The frequency control circuit has two channels 135 and 186. The former is operative when the B p pulse occurs within one-half cycle (at 153.6 KHZ) before the change of state and the latter is operative when the pulse occurs within one-half cycle after the change of state.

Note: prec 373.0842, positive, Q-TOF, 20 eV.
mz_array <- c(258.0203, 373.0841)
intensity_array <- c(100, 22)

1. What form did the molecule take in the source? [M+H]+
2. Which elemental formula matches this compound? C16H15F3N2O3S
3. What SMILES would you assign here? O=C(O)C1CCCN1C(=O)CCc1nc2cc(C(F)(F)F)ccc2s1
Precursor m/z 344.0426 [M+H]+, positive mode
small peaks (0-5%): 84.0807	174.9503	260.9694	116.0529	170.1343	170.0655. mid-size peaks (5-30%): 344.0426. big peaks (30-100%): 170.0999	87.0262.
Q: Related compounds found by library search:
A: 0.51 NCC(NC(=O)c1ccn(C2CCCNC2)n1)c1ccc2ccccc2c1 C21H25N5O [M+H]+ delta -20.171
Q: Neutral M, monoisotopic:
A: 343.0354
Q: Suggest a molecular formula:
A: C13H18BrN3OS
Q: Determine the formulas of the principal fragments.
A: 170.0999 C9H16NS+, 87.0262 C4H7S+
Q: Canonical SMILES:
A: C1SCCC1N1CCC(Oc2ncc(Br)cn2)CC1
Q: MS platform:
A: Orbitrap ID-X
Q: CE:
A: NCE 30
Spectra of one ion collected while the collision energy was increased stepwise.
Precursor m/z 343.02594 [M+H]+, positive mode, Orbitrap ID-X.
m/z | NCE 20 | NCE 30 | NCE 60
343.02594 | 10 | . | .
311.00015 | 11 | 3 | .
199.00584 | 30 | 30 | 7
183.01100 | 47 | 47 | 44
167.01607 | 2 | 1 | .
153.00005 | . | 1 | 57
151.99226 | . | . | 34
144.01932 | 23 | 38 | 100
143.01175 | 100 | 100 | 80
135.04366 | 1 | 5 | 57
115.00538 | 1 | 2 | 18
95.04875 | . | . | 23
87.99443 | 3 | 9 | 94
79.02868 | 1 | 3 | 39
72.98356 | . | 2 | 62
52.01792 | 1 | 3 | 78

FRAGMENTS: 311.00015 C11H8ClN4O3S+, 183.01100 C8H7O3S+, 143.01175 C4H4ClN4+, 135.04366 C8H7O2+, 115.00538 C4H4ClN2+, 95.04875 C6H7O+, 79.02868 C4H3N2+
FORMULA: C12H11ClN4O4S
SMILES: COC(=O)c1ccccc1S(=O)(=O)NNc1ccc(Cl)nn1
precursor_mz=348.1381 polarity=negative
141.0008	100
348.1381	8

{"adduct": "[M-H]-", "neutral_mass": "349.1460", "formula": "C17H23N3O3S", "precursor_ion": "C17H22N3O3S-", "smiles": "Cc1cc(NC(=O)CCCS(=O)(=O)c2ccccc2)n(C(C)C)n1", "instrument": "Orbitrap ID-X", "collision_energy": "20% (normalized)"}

Consider first channel and the three waveforms at the top of FIG. 13, which illustrate the time relationships. The ZB pulse 183 occurs a time 1 ahead of the change of state indicated by the falling edge 169 of a half cycle of the 153.6 KHZ signal 190. The simultaneous occurrence of a positive pulse 188 and a positive half cycle of 153.6 KI-Iz actuates NAND gate 191 providing an output to the input of JK flip-flop 192. This causes the 6 output to go negative. JK flip-flop 1192 is reset by the falling edge 189 of the 153.6 KHZ signal which is coupled through a differentiator circuit 193 with the R input. The resulting pulse atO is illustrated at 194%, FIG. 13, and is a negative pulse having a width equal to the time t by which the 28,, pulse precedes the change of state of the 153.6 KHZ signal. The pulses 194 recur at 19.2 Kl-Iz and are coupled through capacitor 196 and diode 197 to provide a negative voltage to an integrating capacitor 198. The voltage across capacitor 198 is connected with an input of amplifier 200, the output of which provides a frequency control signal for local oscillator 63.